TippJetzt unseren Newsletter Startup-Radar abonnieren!

Startup-Jobs: Auf der Suche nach einer neuen Herausforderung? In der unserer Jobbörse findet Ihr Stellenanzeigen von Startups und Unternehmen.

Foto (oben): Shutterstock

#air-q, #aktuell, #ammely, #avery, #brandneu, #deepspin, #iatros, #ohrexperten, #oviavo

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#DealMonitor – 5 Millionen für ecoworks – Maxburg übernimmt metoda


Im aktuellen #DealMonitor für den 8. April werfen wir wieder einen Blick auf die wichtigsten, spannendsten und interessantesten Investments und Exits des Tages. Alle Deals der Vortage gibt es im großen und übersichtlichen #DealMonitor-Archiv.

INVESTMENTS

ecoworks
+++ Surplus Invest, PropTech1 Ventures und Wi venture investiere  5 Millionen Euro in das Berliner PropTech-Startup ecoworks. Die Jungfirma positioniert sich als “Anbieter für klimaneutrale, industrielle Modernisierungen”. Zudem investierten Klaus Freiberg, Alexander Ljung, Eric Wahlforss, Christian Vollmann, Nicholas Neerpasch und Torben Schreiter in das Startup.

Kapilendo
+++ Comvest, Finlab und das Versorgungswerk Zahnärztekammer Berlin investieren im Rahmen eines Wandeldarlehens 3 Millionen Euro in das Crowdlending-Startup Kapilendo – siehe FinanceFWD. Über die Crowdlending-Plattform können Kleininvestoren Kredite an mittelständische Unternehmen vergeben.

VisionHealth
+++ Georg Matheis, mehrere Altinvestoren sowie “weitere Unternehmer und Investoren mit langjähriger Branchenexpertise in Atemwegstherapien” investieren 1 Millionen Euro in das Unternehmen VisionHealth. Die Jungfirma entwickelt die digitale Gesundheits-App Kata, ein Produkt zur Verbesserung der Inhalationsbehandlung bei Atemwegserkrankungen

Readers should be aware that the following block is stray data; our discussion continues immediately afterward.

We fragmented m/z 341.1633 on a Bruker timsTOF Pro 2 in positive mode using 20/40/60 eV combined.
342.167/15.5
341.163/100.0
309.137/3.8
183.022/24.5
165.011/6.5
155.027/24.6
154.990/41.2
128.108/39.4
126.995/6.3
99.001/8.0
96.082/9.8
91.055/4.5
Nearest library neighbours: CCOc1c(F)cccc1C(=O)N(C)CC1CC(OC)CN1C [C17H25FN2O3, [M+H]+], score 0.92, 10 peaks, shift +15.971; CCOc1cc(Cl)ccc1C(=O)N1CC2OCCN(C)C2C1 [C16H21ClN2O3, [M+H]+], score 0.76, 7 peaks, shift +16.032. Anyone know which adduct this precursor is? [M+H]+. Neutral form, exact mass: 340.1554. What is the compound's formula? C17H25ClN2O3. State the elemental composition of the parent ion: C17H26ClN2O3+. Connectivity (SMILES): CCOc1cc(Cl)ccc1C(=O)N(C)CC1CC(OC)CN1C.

Oviavo
+++ Der Berliner Geldgeber Atlantic Labs investiert in das Berliner Social-Freezing-Startup Oviavo – siehe Gründerszene. Die FemTech-Jungfirma, die von Jenny Saft und Tobias Kaufhold gegründet wurde, informiert und berät Kunden rund um das Thema Social Freezing, ein Verfahren, das Frauen mit Kinderwunsch das Einfrieren ihrer Eizellen ermöglicht.

EXITS

metoda
+++ Maxburg Capital Partners übernimmt das Münchner Software-Unternehmen metoda. Das 2012 gegründete Startup ermöglicht es Händlern, die eigenen Preise und ihr Sortiment in Echtzeit auf die Entwicklungen im Markt anzupassen. Bayern Kapital, der High-Tech Gründerfonds (HTGF) und Tengelmann Ventures investierten in den vergangenen Jahren in metoda, früher als PreisAnalytics bekannt.

Achtung! Wir freuen uns über Tipps, Infos und Hinweise, was wir in unserem #DealMonitor alles so aufgreifen sollten. Schreibt uns eure Vorschläge entweder ganz klassisch per E-Mail oder nutzt unsere “Stille Post“, unseren Briefkasten für Insider-Infos.

Startup-Jobs: Auf der Suche nach einer neuen Herausforderung? In der unserer Jobbörse findet Ihr Stellenanzeigen von Startups und Unternehmen.

Foto (oben): Shutterstock

#aktuell, #atlantic-labs, #comvest, #ecoworks, #femtech, #finlab, #kapilendo, #maxburg-capital-partners, #metoda, #oviavo, #proptech1-ventures, #surplus-invest, #venture-capital, #visionhealth, #wi-venture